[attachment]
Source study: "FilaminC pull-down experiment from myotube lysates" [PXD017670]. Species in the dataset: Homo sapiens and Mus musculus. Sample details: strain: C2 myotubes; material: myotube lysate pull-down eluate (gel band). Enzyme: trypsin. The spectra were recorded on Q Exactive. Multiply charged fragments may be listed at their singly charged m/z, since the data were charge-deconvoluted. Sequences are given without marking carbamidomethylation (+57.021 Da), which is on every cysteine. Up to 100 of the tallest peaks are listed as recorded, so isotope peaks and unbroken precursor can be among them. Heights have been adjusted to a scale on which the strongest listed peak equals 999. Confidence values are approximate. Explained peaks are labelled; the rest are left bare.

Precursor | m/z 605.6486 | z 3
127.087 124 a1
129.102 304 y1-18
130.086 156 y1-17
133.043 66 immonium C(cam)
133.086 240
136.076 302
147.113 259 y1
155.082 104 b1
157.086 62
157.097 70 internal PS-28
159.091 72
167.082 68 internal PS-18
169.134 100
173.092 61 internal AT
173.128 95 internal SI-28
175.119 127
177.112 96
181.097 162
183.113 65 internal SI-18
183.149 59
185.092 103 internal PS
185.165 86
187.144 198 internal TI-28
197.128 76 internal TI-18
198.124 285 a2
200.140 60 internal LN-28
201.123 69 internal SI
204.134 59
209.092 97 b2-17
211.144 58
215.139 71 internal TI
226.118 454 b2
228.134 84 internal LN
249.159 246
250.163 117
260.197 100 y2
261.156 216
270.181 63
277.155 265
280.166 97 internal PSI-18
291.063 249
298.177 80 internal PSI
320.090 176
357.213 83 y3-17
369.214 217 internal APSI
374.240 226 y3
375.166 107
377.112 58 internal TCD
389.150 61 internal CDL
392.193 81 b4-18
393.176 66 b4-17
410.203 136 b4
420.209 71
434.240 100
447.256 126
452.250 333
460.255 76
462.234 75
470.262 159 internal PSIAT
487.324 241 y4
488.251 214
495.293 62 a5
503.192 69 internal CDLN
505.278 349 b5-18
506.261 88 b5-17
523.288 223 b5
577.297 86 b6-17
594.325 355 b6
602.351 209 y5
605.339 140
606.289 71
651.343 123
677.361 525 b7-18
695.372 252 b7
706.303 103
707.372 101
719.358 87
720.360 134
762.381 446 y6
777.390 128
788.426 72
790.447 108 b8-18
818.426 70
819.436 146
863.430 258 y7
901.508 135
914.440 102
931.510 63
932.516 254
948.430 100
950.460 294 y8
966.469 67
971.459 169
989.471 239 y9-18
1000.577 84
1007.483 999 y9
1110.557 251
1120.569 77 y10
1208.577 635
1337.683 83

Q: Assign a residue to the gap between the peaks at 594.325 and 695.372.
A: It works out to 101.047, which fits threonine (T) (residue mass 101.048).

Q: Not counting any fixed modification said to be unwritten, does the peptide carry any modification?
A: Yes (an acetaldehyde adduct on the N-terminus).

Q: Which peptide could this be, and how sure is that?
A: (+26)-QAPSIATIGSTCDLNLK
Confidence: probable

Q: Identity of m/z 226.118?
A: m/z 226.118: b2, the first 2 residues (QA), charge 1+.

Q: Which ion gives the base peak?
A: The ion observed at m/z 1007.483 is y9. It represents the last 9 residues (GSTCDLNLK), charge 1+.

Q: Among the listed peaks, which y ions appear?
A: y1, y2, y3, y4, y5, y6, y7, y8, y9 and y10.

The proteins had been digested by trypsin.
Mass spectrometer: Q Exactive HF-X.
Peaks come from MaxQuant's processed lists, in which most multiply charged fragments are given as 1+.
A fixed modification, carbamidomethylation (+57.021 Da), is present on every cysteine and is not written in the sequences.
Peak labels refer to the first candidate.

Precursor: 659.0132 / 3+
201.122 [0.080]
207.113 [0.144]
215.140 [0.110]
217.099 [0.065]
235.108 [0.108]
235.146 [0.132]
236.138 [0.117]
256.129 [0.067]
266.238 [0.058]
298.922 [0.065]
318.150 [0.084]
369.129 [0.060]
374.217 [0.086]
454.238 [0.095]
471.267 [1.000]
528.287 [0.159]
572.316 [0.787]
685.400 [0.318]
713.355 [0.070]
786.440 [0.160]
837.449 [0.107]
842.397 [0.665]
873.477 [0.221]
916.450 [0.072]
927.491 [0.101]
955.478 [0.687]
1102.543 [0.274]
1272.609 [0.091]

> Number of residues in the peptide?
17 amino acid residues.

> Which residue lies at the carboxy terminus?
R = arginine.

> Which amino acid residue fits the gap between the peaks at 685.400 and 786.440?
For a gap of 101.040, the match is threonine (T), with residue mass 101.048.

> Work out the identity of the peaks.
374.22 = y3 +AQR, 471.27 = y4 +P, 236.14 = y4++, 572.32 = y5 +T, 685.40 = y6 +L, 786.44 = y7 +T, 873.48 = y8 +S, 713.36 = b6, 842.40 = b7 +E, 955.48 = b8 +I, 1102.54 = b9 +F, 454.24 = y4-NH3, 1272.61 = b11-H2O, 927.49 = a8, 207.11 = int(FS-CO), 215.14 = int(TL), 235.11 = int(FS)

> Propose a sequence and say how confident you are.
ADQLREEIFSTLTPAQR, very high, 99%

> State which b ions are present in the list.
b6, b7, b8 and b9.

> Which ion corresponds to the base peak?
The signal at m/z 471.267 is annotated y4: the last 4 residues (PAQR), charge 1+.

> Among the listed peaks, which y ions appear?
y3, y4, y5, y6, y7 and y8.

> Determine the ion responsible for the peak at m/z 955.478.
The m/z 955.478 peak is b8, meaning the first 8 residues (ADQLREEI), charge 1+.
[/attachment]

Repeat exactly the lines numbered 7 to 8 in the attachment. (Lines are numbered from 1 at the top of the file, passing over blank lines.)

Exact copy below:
133.086 240
136.076 302